Choosing a Montessori School
How can you know whether a school that calls itself a Montessori school is providing an authentic, quality Montessori education? Because the term "Montessori" can be used by anyone, it is not always clear whether a school is faithfully following Maria Montessori's teachings to provide all of the proven benefits of the method.
Here are some important questions to ask.
1. Is the school affiliated with the American Montessori Society (AMS) or Association Montessori International (AMI)?
By becoming a full member of or accredited by AMS or gaining recognition through AMI, a Montessori school must certify that it meets the organization's standards. Because anyone can use the term "Montessori," these organizations provide a level of accountability and assurance that the affiliated school is actually providing a Montessori education. These standards include requirements that the classroom teachers have completed a recognized Montessori training certification and that the school is adequately equipped with a Montessori curriculum and Montessori materials. Accreditation further shows that a school has committed to maintaining a strict standard of operations. Urban Garden Montessori is pursuing accreditation through AMS, which includes a long self-study process that ensures the school's academic, ethical, and management standards comply with AMS requirements. The self study phase is followed by site visits, which provide valuable feedback from trained consultants. To see whether a school is a Full Member or Accredited school with AMS, search the AMS website. To see whether a school meets AMI recognition, search the AMI website.
2. Are the classrooms made up of mixed age groups, based on Montessori's planes of development? Are these classrooms led by Montessori credentialed faculty?
Montessori classrooms should be divided into the following age groups, as applicable to the ages of children served by the school: Birth-3 (divided into smaller sections), 3-6, 6-9, 9-12, 12-15 and 15-18 or 12-14 and 14-18. Each classroom should be led by at least one teacher who has received a Montessori certification to teach at that grade level. In the 2015-16 school year, Urban Garden Montessori has three classrooms: 3-6, 6-9, and 9-12. Each classroom is led by faculty who have the Montessori credentials to teach their age group. Additionally, Urban Garden believes that Montessori teacher training is so integral to the quality of the education we offer, that no lead teachers who have received their Montessori training through an online training program will be hired. All current and future Urban Garden lead faculty must hold a minimum of a Bachelor's degree and receive their training through AMS, NCME, or AMI teacher education programs that are not distance education programs. Additionally, Urban Garden faculty receive continuing education through seminars, webinars, school training, and written materials.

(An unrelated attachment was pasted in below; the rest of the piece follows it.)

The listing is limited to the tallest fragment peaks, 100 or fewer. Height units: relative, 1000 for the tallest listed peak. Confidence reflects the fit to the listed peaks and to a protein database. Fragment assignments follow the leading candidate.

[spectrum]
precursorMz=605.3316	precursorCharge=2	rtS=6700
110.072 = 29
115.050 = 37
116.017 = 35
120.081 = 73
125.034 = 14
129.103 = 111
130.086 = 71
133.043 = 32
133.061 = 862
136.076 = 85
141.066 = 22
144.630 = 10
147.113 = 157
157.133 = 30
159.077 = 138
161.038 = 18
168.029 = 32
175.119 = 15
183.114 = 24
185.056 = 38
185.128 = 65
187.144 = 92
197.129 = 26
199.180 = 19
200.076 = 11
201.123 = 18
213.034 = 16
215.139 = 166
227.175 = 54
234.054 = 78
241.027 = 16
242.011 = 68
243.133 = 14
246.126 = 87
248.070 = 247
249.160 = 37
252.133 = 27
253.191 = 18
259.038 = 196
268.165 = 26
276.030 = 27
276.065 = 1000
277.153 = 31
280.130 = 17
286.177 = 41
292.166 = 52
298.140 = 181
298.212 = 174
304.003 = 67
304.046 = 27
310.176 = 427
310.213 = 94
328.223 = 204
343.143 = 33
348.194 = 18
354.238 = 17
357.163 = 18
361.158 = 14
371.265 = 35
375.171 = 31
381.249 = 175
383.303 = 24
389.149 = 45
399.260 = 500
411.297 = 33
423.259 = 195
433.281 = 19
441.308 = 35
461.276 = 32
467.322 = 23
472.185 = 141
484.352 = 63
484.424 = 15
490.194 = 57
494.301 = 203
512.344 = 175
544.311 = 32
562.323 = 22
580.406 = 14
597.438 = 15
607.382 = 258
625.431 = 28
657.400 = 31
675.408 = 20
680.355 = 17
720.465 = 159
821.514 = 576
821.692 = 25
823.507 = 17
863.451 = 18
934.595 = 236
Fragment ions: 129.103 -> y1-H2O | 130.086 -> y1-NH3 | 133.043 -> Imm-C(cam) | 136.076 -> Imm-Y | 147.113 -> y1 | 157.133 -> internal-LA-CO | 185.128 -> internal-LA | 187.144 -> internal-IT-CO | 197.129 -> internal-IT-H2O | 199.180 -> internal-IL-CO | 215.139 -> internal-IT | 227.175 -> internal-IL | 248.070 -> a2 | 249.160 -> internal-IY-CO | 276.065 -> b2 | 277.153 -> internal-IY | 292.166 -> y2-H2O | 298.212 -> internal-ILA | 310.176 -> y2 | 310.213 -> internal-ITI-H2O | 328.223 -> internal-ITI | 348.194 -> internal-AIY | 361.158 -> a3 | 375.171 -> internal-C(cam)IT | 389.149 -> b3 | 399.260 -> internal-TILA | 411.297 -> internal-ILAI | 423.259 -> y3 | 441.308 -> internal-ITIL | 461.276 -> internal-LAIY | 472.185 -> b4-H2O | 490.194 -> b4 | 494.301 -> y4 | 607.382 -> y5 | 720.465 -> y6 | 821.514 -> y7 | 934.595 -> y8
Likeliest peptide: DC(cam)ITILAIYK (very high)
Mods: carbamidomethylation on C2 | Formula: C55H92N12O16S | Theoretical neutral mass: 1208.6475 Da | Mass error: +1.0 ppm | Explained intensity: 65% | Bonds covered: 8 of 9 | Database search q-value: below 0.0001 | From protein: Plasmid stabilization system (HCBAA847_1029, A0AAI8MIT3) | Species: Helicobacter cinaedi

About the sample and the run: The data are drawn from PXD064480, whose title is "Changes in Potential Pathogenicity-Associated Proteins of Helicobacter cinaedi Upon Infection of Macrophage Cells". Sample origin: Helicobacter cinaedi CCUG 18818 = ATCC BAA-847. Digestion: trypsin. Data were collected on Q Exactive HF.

3. Does the school protect a 3-hour uninterrupted work period for students?
The uninterrupted work period is a protected time that allows for teachers to give lessons to individual students or groups of students and for students to practice their work without the interruption of enrichment programs or other activities. At Urban Garden Montessori, students are provided with a morning work period in the Primary, Lower Elementary, and Upper Elementary classrooms from 8:00 a.m. until 11:00 a.m. Additional work time is provided in the afternoons, as appropriate and required for each age. Transition times, recess, and time for classroom jobs are provided for outside of the main work period.
4. How does the school track student progress, what student records are maintained, and how is this information shared with parents?